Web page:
Capt. Chris Norman is chair of the Air Line Pilots Association’s FedEx group. Opinions are the author’s own.
For a company whose slogan is the "World on Time,” FedEx is failing to expeditiously deliver a contract to its own pilots.
Negotiations have been ongoing since May 2021. Both parties committed to a focused process and a relatively short slate of issues. Progress was reasonable through December of 2022, but, since then, FedEx management has refused to provide the compensation necessary for a ratifiable agreement. Meanwhile, Delta, Hawaiian and other airline management teams have successfully negotiated significantly improved agreements with their pilots.
Recently, senior FedEx management has resorted to guerrilla marketing tactics, including downplaying the state of bargaining to current FedEx customers by claiming this situation is similar to previous negotiations. They have also shown a readiness to take on UPS customers, but the truth is that FedEx is not ready and will not be ready to handle an influx of volume until it gets the pilots back on its side.
The Railway Labor Act governs our contract and bargaining, and the legislation eventually permits a strike or other self-help measures if a series of processes fail to produce a ratified agreement. Despite our best efforts and repeated warnings to FedEx management, we are well on our way through those processes. Management’s recalcitrance has led the ALPA’s FedEx Master Executive Council to formally set the stage for a strike authorization vote if things don’t turn around. It would be the first strike authorization vote at FedEx since November 1998.
When discussing such a negative path, it’s important to consider what FedEx pilots do. On a typical day, FedEx pilots operate 709 flights around the globe. We carry nearly everything imaginable, including vital medical supplies and technology. In day-to-day lives, we remain largely invisible, but our impact on company growth is very real.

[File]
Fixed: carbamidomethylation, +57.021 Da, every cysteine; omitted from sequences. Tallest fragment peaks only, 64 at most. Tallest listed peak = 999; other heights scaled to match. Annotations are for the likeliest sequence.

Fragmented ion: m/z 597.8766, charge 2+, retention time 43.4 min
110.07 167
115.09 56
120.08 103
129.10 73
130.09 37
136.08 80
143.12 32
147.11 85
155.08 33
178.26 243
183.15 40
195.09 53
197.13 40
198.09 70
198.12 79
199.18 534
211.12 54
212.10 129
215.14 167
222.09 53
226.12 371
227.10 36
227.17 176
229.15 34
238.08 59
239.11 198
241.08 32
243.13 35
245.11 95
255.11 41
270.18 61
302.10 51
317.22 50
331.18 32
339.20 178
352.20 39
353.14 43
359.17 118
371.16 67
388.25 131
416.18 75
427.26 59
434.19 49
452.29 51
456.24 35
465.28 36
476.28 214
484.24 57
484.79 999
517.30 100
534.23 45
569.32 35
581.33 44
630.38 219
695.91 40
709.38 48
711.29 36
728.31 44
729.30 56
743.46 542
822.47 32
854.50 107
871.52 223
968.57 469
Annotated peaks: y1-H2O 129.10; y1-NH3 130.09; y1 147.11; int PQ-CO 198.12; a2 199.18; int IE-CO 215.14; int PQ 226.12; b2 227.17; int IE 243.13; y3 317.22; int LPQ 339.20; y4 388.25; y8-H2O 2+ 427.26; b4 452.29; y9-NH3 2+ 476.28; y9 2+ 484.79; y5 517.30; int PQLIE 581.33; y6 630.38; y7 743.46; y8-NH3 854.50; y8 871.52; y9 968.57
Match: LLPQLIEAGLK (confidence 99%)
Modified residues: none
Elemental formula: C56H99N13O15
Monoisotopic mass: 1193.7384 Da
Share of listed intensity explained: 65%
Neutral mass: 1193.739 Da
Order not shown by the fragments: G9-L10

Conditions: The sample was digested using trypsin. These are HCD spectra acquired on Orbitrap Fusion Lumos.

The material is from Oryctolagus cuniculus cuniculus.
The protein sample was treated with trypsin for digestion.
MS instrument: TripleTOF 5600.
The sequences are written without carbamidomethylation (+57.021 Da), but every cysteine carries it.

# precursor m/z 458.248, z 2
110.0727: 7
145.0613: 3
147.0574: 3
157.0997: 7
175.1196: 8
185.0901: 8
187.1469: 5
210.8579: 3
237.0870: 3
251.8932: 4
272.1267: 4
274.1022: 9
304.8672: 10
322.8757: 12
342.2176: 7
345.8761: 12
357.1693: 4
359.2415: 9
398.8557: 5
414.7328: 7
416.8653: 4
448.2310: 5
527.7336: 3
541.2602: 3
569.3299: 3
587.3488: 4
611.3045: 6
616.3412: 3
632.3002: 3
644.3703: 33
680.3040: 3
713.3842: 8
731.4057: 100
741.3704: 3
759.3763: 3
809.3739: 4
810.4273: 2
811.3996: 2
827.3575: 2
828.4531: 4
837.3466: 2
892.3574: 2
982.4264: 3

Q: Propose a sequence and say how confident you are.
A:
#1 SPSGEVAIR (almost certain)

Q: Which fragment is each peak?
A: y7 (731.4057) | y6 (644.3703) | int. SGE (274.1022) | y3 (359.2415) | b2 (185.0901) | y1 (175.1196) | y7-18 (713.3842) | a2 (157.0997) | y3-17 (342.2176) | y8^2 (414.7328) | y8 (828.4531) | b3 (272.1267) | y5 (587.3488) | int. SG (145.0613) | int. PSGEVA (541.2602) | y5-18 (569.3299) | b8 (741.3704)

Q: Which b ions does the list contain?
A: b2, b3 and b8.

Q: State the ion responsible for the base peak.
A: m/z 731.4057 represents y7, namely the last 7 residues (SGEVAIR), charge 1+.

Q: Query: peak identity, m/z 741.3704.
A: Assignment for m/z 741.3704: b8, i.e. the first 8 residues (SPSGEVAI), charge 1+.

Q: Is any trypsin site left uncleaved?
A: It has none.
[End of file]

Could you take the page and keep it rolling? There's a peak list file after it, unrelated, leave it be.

Delivering a substandard pilot contract is not a path to success for FedEx. The quality of past FedEx contracts has enabled FedEx to recruit experienced, highly qualified pilots who were a match for the company’s demanding schedule and mission-driven environment.
The market for air transport category pilots is more competitive than ever. It’s not uncommon for a pilot a year or two into a job at a major airline to resign and move to another major airline with a better contract. For FedEx to maintain its quality of performance, it needs to be a prime competitor in the market for experienced, highly qualified pilots and this contract is an essential element.
It's not easy to say these things. The pilots of FedEx Express have proven themselves to be critical team members of the most successful cargo airline in the world. Along with many other FedEx employees, we helped our founder build this airline into the success story that it is today. During the pandemic, we stepped up under extraordinary circumstances and sacrificed a great deal to carry our company, brand, and shareholders through the greatest challenge the company has ever faced.
“People, Service, Profit” is the philosophy that built our brand, and it is still the way forward today. Now is the time for FedEx to stop playing short-sighted, value-destroying games and complete an agreement that truly positions it to compete.